Furthermore, when Janet spoke, she spoke of things she may not have knowledge of. On several occasions, Janet claimed to be Bill Wilkins.
Bill Wilkins: The Enfield Poltergeist
Janet’s voice was recorded when she spoke as Bill Wilkins. In that recording, the girl stated:
My name is Bill. Just before I died, I went blind and then I had a haemorrhage and I fell asleep and died in the chair in the corner downstairs.
Grosse, Playfair and the Hodgsons decided to release this recording to a radio station. It’s unclear as to why, once again, the Hodgson family was seeking media attention. Regardless, the recording was played over the air for the public to hear.
Soon after, a man came forward. His name was Terry Wilkins, and he said that he had recognized his dead father’s voice on the radio. He also confirmed that his father’s name was Bill Wilkins, and that Bill had, indeed, died in that very manner at 284 Green Street.
Those who believe that the Enfield haunting was a legitimate instance of the manifestation of a spirit claim that there’s no way Janet could have known this information. However, sceptics point out that Janet was a young girl. Young girls tell stories. And it’s possible that Janet had heard the story of Bill Wilkins from a classmate or a neighbour.
The language which Janet used when speaking as Bill Wilkins was not characteristic of a prepubescent child. Foul language and words like “dematerialise” are just examples of this. However, sceptics know that every preteen girl is exposed to foul language. Some claim that the “possession” was merely an excuse to voice those words.
Janet Hodgson: Photographic Evidence
In addition to claims that Janet spoke as Bill Wilkins, there are assertions that the girl was physically affected as well. Janet Hodgson herself says that this is true.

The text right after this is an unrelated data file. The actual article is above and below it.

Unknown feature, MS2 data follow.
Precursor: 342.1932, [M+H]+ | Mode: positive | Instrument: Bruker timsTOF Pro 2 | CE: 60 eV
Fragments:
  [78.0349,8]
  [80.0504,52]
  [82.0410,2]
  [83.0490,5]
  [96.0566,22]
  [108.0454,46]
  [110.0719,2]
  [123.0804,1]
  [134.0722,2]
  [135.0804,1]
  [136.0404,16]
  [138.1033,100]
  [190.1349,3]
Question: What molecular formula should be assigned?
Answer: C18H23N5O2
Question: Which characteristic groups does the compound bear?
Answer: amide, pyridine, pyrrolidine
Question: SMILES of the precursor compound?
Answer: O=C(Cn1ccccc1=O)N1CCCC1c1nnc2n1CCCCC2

The first of these assertions is that Janet was “thrown about the room” by an unseen force. There is a famous photograph which shows a young Janet, mid-air between two beds.
Earlier, Hazel Short was mentioned to have seen Janet doing just that. Short says she saw Janet levitating in the bedroom of the council house, repeatedly bouncing up and down in a horizontal position.
However, there are no photographs depicting Janet in a horizontal position. Only photographs which show a vertical Janet can be found. As many sceptics will be quick to point out, Janet was skilled in gymnastics. These photographs appear to be of nothing more than a girl jumping on the bed. It doesn’t even require gymnastics ability to do this.
Janet has also claimed that she became twisted with window curtains around her neck by an invisible force. There is no evidence of this; we have only Janet’s word.
It’s true that we have little evidence of any of the claims made by Janet Hodgson and her family regarding the Enfield haunting. Maurice Grosse did attempt to photograph several of the events, but the pictures failed to provide proof. For example, the family and the SPR team claim that a pillow was moved from the bed to the floor. What remains as proof of this is a photo of a pillow on a floor.